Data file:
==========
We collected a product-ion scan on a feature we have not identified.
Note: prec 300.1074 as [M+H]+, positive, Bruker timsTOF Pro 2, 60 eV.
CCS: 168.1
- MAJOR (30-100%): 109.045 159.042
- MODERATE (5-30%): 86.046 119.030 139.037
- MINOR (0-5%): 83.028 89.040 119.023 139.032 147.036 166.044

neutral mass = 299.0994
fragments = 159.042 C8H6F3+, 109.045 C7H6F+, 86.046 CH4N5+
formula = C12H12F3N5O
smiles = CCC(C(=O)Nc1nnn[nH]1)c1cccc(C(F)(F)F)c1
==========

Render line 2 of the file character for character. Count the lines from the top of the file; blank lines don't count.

Note: prec 300.1074 as [M+H]+, positive, Bruker timsTOF Pro 2, 60 eV.